German Finance Minister Wolfgang Schaeuble told FinMin Yannis Stournaras at a meeting yesterday in Berlin that Athens must fully implement promised reforms in order to receive further aid from its lenders, Reuters reports. According to Kathimerini, Stournaras set out Greece’s positions to Schaeuble, presenting the government’s draft austerity package proposal. Stournaras and Schaeuble reportedly discussed Greek efforts to hammer out a new austerity package, the impact of an ever-deepening recession and the request for a two-year extension.
Meanwhile, Greek Prime Minister Antonis Samaras and his team have made a positive start and “have handled the political situation quite well,” a source close to the troika representatives told Reuters. According to the news agency story, the Greek Premier has shifted the political agenda away from the populist promises of his campaign and seems determined to pass a package of tough austerity measures that include cuts in wages and reduction in the number of civil servants, positively surprising many EU officials and the IMF.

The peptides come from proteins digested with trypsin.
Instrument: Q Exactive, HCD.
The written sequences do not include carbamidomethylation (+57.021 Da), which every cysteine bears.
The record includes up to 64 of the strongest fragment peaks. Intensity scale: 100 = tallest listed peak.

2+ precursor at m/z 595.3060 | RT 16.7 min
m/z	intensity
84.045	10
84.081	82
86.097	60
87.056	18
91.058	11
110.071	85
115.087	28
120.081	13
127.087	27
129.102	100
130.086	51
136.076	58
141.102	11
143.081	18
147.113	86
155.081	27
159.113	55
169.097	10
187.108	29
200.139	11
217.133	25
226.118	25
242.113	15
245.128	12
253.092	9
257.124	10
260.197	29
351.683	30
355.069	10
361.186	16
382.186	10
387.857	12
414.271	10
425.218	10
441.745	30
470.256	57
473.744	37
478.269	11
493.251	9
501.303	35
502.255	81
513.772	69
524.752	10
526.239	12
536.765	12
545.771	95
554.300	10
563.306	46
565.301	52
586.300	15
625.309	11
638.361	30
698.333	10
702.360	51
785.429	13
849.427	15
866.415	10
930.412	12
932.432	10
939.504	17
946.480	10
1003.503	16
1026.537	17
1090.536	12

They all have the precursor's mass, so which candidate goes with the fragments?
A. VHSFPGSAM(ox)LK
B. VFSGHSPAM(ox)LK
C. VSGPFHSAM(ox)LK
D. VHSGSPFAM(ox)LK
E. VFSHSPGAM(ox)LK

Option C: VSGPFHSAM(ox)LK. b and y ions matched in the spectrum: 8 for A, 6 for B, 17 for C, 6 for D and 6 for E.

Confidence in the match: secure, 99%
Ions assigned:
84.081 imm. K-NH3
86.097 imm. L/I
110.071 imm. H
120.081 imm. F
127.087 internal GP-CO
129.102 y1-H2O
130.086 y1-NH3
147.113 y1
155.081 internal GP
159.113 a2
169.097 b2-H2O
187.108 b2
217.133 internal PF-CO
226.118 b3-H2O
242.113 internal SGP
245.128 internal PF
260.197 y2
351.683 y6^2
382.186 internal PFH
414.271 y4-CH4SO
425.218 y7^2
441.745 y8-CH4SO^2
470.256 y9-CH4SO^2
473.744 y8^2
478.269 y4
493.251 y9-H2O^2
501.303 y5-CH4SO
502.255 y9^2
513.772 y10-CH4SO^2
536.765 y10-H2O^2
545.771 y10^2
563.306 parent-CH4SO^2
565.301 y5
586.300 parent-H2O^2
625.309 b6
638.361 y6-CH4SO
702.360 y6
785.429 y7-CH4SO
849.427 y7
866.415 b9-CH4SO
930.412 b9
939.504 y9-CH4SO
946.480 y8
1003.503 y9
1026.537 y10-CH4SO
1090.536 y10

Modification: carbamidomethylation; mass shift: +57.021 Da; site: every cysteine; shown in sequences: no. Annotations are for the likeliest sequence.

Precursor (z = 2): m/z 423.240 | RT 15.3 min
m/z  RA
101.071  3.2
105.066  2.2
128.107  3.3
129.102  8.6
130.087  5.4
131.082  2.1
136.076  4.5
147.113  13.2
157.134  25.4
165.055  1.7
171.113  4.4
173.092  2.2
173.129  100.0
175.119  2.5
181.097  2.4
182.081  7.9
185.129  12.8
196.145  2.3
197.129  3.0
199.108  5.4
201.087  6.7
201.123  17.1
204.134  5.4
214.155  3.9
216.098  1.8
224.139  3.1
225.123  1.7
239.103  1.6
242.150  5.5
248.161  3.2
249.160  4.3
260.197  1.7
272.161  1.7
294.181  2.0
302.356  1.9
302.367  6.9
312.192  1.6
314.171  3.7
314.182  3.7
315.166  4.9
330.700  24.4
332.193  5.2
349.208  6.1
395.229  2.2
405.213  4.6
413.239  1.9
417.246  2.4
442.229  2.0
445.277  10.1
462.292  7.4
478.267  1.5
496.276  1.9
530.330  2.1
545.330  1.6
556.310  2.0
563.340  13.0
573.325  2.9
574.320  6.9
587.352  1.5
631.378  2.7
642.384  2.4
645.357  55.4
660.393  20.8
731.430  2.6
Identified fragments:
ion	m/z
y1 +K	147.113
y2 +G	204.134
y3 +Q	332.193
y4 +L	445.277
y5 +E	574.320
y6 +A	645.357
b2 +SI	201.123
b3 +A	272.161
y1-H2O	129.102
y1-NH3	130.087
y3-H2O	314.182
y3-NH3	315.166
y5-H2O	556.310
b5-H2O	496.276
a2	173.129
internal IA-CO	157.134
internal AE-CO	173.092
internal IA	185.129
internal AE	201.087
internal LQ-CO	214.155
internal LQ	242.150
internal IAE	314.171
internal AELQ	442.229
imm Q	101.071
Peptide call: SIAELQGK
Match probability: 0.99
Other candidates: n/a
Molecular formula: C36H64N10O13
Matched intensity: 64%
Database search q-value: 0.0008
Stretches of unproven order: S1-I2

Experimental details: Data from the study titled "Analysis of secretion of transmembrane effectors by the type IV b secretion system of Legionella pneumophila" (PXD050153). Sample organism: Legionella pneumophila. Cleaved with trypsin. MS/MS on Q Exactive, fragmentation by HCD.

The government is proceeding to cuts in special payrolls of uniformed officers, academics, NHS doctors and justice officials; the reductions range from 6% to 35%, according to protothema.gr. The cuts will be scaled, with the lowest rates imposed on uniformed personnel (military, police, firefighters, and port officers) and the highest ones on justice employees. It will be applied retroactively from 1 July 2012 and will save state cofers aroung EUR 360 million.The cuts include the elimination of automatic wage promotions for Security Forces, which will cause new income losses that the unionists of the industry. The clipping at the earnings of justice officials will be much larger as according to information, the weighted average reduction will exceed 20%, reaching 35% for highly paid magistrates.The economic team estimates that the cuts for AEI – TEI professors will begin at 5% for earnings up to EUR 1,000 per month and will reach 30% for those academics who receive more than EUR 2,500. Average losses are calculated at 17.5%. Doctors in the NHS system will see their salaries cut by 13% on average, while reductions for diplomats and high-ranking clergy will be close to 20%.